Whether sufficient notice is given can vary based on the condition. For example, an employee requests intermittent leave because she has migraines. The employer doesn’t want to grant leave because the short notice of the migraines negatively impacts schedule coverage, and consequently, the quality of patient care. Does the employee qualify for leave under FMLA? Yes – because migraines qualify as a “chronic condition” under the Act. However, another employee requests leave for a bad headache. He was out of work 3 days and saw a doctor on the first day. The doctor told him to take over-the-counter medicine if needed. Although he was out for 3 days, and saw a health care provider, he was not under ongoing care or a regimen of treatment, so his condition does not qualify for FMLA protection.
An employer is generally responsible for posting a notice of employee FMLA rights. When an employer discovers that a specific employee may be eligible for FMLA leave, the employer is responsible for providing that employee with notification of eligibility, informing the employee of his or her rights and responsibilities, and – if the employer has enough information to make the determination – telling the worker that the leave has been designated as FMLA leave and will be counted toward the 12-week entitlement.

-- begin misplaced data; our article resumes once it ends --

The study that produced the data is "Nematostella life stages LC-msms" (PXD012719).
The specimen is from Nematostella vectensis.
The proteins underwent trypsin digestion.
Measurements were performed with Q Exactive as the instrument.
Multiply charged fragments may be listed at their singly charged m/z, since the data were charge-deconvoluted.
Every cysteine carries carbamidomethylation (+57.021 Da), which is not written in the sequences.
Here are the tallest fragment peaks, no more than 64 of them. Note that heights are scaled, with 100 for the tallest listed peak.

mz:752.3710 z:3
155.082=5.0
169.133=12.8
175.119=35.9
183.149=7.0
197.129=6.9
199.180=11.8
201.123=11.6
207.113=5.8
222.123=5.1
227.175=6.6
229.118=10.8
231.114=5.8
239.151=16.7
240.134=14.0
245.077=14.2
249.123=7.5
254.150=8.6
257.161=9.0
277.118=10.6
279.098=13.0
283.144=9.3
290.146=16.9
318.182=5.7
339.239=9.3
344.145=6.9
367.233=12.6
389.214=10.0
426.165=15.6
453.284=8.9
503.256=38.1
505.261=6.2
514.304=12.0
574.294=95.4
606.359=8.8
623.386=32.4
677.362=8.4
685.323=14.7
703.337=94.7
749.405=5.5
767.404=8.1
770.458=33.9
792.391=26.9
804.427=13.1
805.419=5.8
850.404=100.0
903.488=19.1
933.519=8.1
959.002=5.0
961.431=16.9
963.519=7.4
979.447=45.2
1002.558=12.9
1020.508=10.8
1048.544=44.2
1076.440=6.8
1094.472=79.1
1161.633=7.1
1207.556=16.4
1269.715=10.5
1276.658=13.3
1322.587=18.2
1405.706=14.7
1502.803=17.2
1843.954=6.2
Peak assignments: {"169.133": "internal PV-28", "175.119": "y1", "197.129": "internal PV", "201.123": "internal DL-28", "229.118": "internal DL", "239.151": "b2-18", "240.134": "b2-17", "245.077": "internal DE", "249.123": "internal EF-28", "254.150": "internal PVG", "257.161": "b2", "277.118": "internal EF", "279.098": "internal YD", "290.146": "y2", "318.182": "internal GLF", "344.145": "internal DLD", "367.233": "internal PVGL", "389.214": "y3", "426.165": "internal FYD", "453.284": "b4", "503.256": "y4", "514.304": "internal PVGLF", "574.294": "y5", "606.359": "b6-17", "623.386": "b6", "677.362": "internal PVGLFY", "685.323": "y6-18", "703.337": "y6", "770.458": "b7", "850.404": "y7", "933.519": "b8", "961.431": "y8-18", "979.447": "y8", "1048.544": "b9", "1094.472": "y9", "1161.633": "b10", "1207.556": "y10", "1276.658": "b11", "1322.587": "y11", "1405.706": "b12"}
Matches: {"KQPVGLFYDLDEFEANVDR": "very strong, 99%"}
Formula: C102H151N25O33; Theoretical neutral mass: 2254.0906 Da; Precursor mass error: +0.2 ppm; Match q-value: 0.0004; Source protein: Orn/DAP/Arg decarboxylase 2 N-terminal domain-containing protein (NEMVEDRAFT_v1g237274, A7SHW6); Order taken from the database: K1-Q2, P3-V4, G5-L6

Employers are entitled to seek certification from a health care provider regarding the request for leave. If clarification is required, the following employees can contact the doctor:

  • HR Professional
  • Leave Administrator
  • Management Official

However, the employee’s direct supervisor cannot contact the doctor to seek clarification.
Regulations do limit leave rights in some very specific circumstances, as illustrated in Table 1.

Table 1. FMLA Limitations
Issue Limitation
Spouses who both work for the same employer Spouses are only entitled to a combined total of 12 weeks of family leave for birth, adoption or foster care, or care of a parent. Spouses are limited to a combined 26 weeks to care for a covered service member.
Intermittent leave for birth, adoption or foster care The leave is subject to the employer’s approval. The employer can request that the employee schedule the leave to better suit the employer’s operational needs.
Substitution of paid leave An employer can require the employee to use paid leave (sick, or vacation, for example) concurrent with FMLA leave.
Scheduling time off Reasonable efforts must be made to minimize the impact on the employer’s operations

National Labor Relations Act (NLRA)
The National Labor Relations Act (NLRA) provides that employees have the right to protected, concerted activity. The Act does not distinguish based on the number of employees a company has. Instead, the National Labor Relations Board (NLRB) sets standards for jurisdiction. If an employer falls under NLRB jurisdiction, it’s subject to the provisions of the NLRA.